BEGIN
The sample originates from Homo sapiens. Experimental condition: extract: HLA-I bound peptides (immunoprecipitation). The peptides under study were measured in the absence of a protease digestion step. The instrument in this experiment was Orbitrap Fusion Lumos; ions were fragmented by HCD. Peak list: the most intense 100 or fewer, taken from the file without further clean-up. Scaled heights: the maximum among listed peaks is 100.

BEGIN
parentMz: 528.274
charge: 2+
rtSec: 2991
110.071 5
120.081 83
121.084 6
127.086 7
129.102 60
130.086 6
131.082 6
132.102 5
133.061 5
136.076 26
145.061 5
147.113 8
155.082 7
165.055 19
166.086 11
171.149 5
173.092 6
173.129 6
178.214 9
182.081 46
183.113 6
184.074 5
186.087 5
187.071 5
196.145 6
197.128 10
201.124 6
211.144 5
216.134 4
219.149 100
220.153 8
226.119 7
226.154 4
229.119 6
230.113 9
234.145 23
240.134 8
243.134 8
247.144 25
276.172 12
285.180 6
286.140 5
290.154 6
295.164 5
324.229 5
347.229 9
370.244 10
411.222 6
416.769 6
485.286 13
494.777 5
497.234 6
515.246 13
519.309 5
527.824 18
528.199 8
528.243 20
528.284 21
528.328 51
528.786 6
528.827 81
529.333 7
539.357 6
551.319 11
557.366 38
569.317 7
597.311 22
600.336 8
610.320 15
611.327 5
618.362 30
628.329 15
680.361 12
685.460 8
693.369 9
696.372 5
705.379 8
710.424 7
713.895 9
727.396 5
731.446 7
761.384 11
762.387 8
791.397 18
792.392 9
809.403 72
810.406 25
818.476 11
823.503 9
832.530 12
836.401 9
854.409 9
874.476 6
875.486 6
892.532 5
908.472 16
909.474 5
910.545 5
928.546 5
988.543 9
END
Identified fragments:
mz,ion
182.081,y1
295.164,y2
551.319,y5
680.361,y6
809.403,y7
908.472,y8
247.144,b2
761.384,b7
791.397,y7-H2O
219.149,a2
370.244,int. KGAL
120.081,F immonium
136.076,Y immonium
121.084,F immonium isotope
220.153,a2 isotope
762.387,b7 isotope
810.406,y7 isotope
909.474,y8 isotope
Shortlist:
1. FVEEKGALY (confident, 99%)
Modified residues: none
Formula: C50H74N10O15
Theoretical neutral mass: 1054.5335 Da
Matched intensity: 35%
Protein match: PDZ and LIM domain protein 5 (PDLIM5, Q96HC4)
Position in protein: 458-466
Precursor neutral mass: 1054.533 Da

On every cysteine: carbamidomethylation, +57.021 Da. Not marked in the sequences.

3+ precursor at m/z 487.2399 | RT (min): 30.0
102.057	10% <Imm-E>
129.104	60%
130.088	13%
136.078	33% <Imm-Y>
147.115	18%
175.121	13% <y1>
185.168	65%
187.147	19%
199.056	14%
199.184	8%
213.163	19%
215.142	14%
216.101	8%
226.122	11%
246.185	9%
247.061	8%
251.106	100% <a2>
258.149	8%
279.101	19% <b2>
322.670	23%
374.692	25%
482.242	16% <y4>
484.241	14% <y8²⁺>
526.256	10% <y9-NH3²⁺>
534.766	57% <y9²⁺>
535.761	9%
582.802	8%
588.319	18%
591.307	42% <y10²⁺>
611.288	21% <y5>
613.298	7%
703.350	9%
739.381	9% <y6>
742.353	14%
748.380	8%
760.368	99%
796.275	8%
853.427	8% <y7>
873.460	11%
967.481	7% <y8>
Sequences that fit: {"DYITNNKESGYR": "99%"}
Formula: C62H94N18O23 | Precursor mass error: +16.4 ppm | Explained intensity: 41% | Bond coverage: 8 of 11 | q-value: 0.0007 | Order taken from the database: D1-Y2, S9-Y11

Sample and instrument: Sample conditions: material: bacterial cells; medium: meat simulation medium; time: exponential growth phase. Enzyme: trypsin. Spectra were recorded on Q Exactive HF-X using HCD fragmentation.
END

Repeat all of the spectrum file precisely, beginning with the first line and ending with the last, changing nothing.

The sample originates from Homo sapiens. Experimental condition: extract: HLA-I bound peptides (immunoprecipitation). The peptides under study were measured in the absence of a protease digestion step. The instrument in this experiment was Orbitrap Fusion Lumos; ions were fragmented by HCD. Peak list: the most intense 100 or fewer, taken from the file without further clean-up. Scaled heights: the maximum among listed peaks is 100.

BEGIN
parentMz: 528.274
charge: 2+
rtSec: 2991
110.071 5
120.081 83
121.084 6
127.086 7
129.102 60
130.086 6
131.082 6
132.102 5
133.061 5
136.076 26
145.061 5
147.113 8
155.082 7
165.055 19
166.086 11
171.149 5
173.092 6
173.129 6
178.214 9
182.081 46
183.113 6
184.074 5
186.087 5
187.071 5
196.145 6
197.128 10
201.124 6
211.144 5
216.134 4
219.149 100
220.153 8
226.119 7
226.154 4
229.119 6
230.113 9
234.145 23
240.134 8
243.134 8
247.144 25
276.172 12
285.180 6
286.140 5
290.154 6
295.164 5
324.229 5
347.229 9
370.244 10
411.222 6
416.769 6
485.286 13
494.777 5
497.234 6
515.246 13
519.309 5
527.824 18
528.199 8
528.243 20
528.284 21
528.328 51
528.786 6
528.827 81
529.333 7
539.357 6
551.319 11
557.366 38
569.317 7
597.311 22
600.336 8
610.320 15
611.327 5
618.362 30
628.329 15
680.361 12
685.460 8
693.369 9
696.372 5
705.379 8
710.424 7
713.895 9
727.396 5
731.446 7
761.384 11
762.387 8
791.397 18
792.392 9
809.403 72
810.406 25
818.476 11
823.503 9
832.530 12
836.401 9
854.409 9
874.476 6
875.486 6
892.532 5
908.472 16
909.474 5
910.545 5
928.546 5
988.543 9
END
Identified fragments:
mz,ion
182.081,y1
295.164,y2
551.319,y5
680.361,y6
809.403,y7
908.472,y8
247.144,b2
761.384,b7
791.397,y7-H2O
219.149,a2
370.244,int. KGAL
120.081,F immonium
136.076,Y immonium
121.084,F immonium isotope
220.153,a2 isotope
762.387,b7 isotope
810.406,y7 isotope
909.474,y8 isotope
Shortlist:
1. FVEEKGALY (confident, 99%)
Modified residues: none
Formula: C50H74N10O15
Theoretical neutral mass: 1054.5335 Da
Matched intensity: 35%
Protein match: PDZ and LIM domain protein 5 (PDLIM5, Q96HC4)
Position in protein: 458-466
Precursor neutral mass: 1054.533 Da

On every cysteine: carbamidomethylation, +57.021 Da. Not marked in the sequences.

3+ precursor at m/z 487.2399 | RT (min): 30.0
102.057	10% <Imm-E>
129.104	60%
130.088	13%
136.078	33% <Imm-Y>
147.115	18%
175.121	13% <y1>
185.168	65%
187.147	19%
199.056	14%
199.184	8%
213.163	19%
215.142	14%
216.101	8%
226.122	11%
246.185	9%
247.061	8%
251.106	100% <a2>
258.149	8%
279.101	19% <b2>
322.670	23%
374.692	25%
482.242	16% <y4>
484.241	14% <y8²⁺>
526.256	10% <y9-NH3²⁺>
534.766	57% <y9²⁺>
535.761	9%
582.802	8%
588.319	18%
591.307	42% <y10²⁺>
611.288	21% <y5>
613.298	7%
703.350	9%
739.381	9% <y6>
742.353	14%
748.380	8%
760.368	99%
796.275	8%
853.427	8% <y7>
873.460	11%
967.481	7% <y8>
Sequences that fit: {"DYITNNKESGYR": "99%"}
Formula: C62H94N18O23 | Precursor mass error: +16.4 ppm | Explained intensity: 41% | Bond coverage: 8 of 11 | q-value: 0.0007 | Order taken from the database: D1-Y2, S9-Y11

Sample and instrument: Sample conditions: material: bacterial cells; medium: meat simulation medium; time: exponential growth phase. Enzyme: trypsin. Spectra were recorded on Q Exactive HF-X using HCD fragmentation.